John Patrick is one of my favorite people.
His title is Vice President of Internet Technology for IBM. But he’s really one of the original Internet gurus. His job is to see the future before it happens and try to make sure IBM gets there. He enjoys his work, speaks in clear, concise English, and he really knows his stuff.
He can summarize the key trends of the Internet in less than a sentence. “Fast, always on, everywhere, intelligent, natural, easy, and trusted,” he says. Encryption is the means whereby we make it trusted.
Trust goes two ways, Patrick notes. In addition to protecting your privacy, encryption can also protect intellectual property, a problem that has bedeviled many ClickZ readers in the last week. The solution, he said, is a Public Key Infrastructure (PKI). Everyone – not just web stores, but every person – should have an encryption key or “Digital ID.”
A Digital ID provides authentication of your identity, confidentiality and integrity, and proves a file is what it says it is. It also ensures non-repudiation, meaning it can secure a valid contract, Patrick went on. But it’s in the area of authorization that artists like Leslie Kelly can use a Digital ID to protect their work.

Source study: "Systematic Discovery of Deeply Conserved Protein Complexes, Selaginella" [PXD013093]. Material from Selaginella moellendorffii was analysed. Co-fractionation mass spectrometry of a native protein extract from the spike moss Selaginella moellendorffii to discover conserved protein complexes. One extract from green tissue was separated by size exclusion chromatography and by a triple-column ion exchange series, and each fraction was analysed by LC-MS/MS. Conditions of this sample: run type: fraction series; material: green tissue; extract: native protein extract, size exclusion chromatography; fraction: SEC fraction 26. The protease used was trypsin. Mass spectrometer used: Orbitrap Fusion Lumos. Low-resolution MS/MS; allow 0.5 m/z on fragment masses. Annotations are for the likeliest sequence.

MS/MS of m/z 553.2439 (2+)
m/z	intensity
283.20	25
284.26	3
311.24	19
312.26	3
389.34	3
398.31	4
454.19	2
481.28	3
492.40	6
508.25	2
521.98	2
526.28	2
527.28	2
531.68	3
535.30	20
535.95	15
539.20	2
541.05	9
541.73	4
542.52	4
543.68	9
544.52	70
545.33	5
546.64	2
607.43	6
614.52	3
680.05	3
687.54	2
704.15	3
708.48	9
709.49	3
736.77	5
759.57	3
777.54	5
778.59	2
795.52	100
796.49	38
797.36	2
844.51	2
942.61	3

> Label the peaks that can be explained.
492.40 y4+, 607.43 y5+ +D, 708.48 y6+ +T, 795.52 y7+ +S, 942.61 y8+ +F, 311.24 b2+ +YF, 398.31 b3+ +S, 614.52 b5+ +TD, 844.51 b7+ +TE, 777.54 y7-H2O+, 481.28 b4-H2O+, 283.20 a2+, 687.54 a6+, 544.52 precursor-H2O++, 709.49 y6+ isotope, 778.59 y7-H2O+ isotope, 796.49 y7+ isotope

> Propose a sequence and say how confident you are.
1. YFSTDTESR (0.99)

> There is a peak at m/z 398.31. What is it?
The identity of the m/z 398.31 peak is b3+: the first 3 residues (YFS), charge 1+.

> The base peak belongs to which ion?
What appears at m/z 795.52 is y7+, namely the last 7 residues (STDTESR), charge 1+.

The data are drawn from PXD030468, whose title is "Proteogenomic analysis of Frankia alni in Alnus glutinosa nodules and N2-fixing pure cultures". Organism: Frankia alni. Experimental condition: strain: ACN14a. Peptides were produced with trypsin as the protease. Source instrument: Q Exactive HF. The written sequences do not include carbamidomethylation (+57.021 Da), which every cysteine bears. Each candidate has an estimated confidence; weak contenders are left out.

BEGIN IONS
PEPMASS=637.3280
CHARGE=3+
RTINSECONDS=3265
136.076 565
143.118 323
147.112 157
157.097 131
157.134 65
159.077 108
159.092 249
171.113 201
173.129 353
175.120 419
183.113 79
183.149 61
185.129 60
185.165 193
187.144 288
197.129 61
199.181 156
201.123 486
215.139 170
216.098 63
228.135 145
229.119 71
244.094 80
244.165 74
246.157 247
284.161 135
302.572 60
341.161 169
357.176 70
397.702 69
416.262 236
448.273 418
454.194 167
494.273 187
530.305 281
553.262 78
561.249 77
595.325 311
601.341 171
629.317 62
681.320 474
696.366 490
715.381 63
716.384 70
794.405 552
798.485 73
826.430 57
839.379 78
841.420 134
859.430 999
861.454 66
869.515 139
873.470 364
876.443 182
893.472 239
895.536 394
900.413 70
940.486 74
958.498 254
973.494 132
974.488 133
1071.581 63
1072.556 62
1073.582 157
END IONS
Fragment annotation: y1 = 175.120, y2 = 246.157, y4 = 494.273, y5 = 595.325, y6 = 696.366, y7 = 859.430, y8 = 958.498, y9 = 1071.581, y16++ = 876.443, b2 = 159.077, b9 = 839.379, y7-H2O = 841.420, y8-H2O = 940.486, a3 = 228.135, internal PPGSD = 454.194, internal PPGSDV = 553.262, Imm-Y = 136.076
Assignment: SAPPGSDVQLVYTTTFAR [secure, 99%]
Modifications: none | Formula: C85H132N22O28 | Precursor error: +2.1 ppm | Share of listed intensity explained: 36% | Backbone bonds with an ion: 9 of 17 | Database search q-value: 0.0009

Once we all have a Digital ID, “You can decide which things are to be shared or not shared. Anything made of bits can be encrypted, and you can have as granular a level of security as you choose.”
Encrypting an image with a Digital ID, in other words, will allow it to be displayed through a search engine, but won’t allow anyone – an individual or a site – to download the image. Sites could still index images, but the only way to see them would be through a link to the site, which would then control the image’s use.
“This is an area where government does have a role,” Patrick added. “If you go to Singapore or Taiwan, they have implemented a thin veneer of government regulation that authorizes the creation of certificate authorities which can issue Digital IDs that can create valid digital signatures. We don’t have that. We have 19 states with Digital ID legislation, and the proposals all differ.”
Digital IDs would also make cookies obsolete, Patrick said. “The cookie on your system provides a serial number so each time you hit the server during a purchase you can be served,” he said. “With a Digital ID you don’t need cookies.” The key would authenticate your identity.
This would also let you have control of your privacy, Patrick added, through the Platform for Privacy Preferences (P3P) project of the World Wide Web Consortium. “P3P will allow you to establish the level of privacy you want, and enable your browser to negotiate with the server so you don’t enter a site that doesn’t respect your wishes,” he said.
Once businesses know that a Digital ID is universally accepted and useful, the keys could be distributed in many ways, Patrick concluded. The key is to make using a Digital ID transparent. “The day will come soon when we’ll think about encryption like a spell-checker, as something that’s just there,” along with the identification and property protection that goes along with it.